When typing in feet and inches, the prime and double prime symbols are used, e.g. 5′ 5″. How do I type these characters?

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    the ` is officially known as a grave accent – daviesgeek Jul 1 '12 at 2:05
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    Really? I thought ' and " were feet and inches. – Timothy Mueller-Harder Jul 1 '12 at 2:06
  • (With ‘’ and “” for quotes.) – Timothy Mueller-Harder Jul 1 '12 at 2:06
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    @davisgeek I think your comment must have been intended for some other question? – Tom Gewecke Jul 1 '12 at 13:10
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    @timothymh ' and " are "straight" or ascii quotes, the others you mention are "curly". Wikipedia entries for feet and inches explain that prime/double prime is the most correct symbol for these. – Tom Gewecke Jul 1 '12 at 13:15

Using the Character Viewer, search for "Prime". You can then click "Add to Favorites" for more convenient access.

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In Mavericks, the following shortcut is helpful to bring up the character viewer:

Control + Command + Spacebar

Click the button in the top right corner to switch between the "Characters" window and "Character Viewer". Note: to get that button or the search bar to appear, you'll need to scroll up.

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    Actually, you don’t need to scroll up. Typing in the character viewer bring up the search field automatically. – Édouard Apr 3 '14 at 10:38
  • The character viewer is definitely the way to go! On my machine it's Command + Option + T though. – mabartibin Aug 1 '14 at 10:05

I don't know if it's the easiest way, but here's one way:

In the "International" system preferences, turn on the keyboard layout called "Unicode Hex Input". When you need to type a prime, type commandspace to switch to this keyboard layout, and then hold down option and type 2 0 3 2. For double prime, it's 2 0 3 3.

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  • 1
    The character viewer could help with this as well. – ephsmith Jul 1 '12 at 4:32

Character Palette

´ (prime): 2032

˝ (double-prime): 2033

(thanks to Paul Berkowitz)

Unicode Hex Input Keyboard

´ (prime): option 2 0 3 2

˝ (double-prime): option 2 0 3 3

(thanks to @Ken's answer)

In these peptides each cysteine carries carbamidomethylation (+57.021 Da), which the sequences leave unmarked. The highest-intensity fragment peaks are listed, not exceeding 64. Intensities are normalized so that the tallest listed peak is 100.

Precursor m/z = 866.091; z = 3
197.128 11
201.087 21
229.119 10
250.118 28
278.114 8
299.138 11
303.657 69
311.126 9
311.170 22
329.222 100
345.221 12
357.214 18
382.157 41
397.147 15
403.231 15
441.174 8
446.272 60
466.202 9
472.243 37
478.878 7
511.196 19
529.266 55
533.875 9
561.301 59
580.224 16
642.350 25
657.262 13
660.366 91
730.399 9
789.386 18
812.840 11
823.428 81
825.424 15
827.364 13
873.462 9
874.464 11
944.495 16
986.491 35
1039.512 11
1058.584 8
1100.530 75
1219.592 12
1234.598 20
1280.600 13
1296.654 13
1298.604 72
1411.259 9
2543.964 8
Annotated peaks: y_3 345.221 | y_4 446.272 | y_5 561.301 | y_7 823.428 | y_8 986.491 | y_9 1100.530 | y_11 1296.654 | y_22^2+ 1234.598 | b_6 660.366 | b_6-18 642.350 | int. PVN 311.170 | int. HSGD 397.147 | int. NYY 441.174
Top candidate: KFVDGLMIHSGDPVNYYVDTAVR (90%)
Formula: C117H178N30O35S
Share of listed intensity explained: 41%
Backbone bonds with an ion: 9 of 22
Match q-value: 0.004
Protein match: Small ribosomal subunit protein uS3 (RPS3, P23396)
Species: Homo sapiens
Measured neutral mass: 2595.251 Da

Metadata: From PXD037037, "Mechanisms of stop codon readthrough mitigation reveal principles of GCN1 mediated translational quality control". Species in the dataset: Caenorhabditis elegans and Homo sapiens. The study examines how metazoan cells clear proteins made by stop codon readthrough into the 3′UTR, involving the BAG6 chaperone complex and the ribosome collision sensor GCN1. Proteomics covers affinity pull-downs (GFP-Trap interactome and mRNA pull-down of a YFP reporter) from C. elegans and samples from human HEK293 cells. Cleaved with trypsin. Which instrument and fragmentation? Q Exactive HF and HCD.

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    The keyboard shortcuts are wrong. These give you the acute accent and the double acute accent (00B4,02DD) and not prime and double prime. – Tom Gewecke Mar 14 '13 at 20:55
  • @TomGewecke care to provide the correct answer? – Noel Mar 15 '13 at 19:53
  • It's already here in the answer provided by Ken and the comment there. There isn't any keyboard shortcut, you have to use the Unicode Hex layout or Character Viewer. – Tom Gewecke Mar 16 '13 at 0:04
  • @TomGewecke ah, I see. It was unclear which part was incorrect. Also, it's nice to have a single consolidated correct answer. – Noel Mar 18 '13 at 5:07
  • Yes, good idea. – Tom Gewecke Mar 18 '13 at 5:11

Modify the Press & Hold keys

For entering special characters such as the primes, I prefer the Press & Hold method since it's easy to remember and really quick if you shorten the Press & Hold time.

  1. Navigate to System/Library/Input Methods/PressAndHold.app/Contents/Resources/.

  2. Backup the Keyboard-en.plist file.

  3. Append the following to the Keyboard-en.plist file (before the closing </dict></plist>).

        <string>t ′ ″ ‴</string>
        <string>t ′ ″ ‴</string>

Feel free to change the Roman-Accent-t to any character you wish, providing it does not already have Press & Hold keys assigned.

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On my new MacBook Air 2013 running Mountain Lion…

Press ⌥ alt/option + E to get single prime. ´

Press ⇧ shift + ⌥ alt/option and G to get double prime. ˝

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    These are not the prime characters but the acute accent and the double accute accent. – Tom Gewecke Apr 3 '14 at 0:29
  • Opt-e PRIME ´
  • Opt-j DOUBLE PRIME ˝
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  • I tried it and it really works. – Richard A. Solomon Apr 2 '14 at 23:33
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    Sorry, no, they may look the same to you, but these are not the right characters. option-e produces the acute accent, option-j (US Extended layout) produces double accute accent. – Tom Gewecke Apr 3 '14 at 0:28

Using the character palate is definitely the way forward, but instead of typing "prime" in the search box, which presented me with accented apostrophes, I found typing "apostrophe" gave me exactly what I needed.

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  • 2
    You can't get the prime symbol by typing apostrophe, so why are you posting this as an answer to a question about how to get the prime symbol? What did you use your apostrophe for? – Tom Gewecke Nov 29 '13 at 13:00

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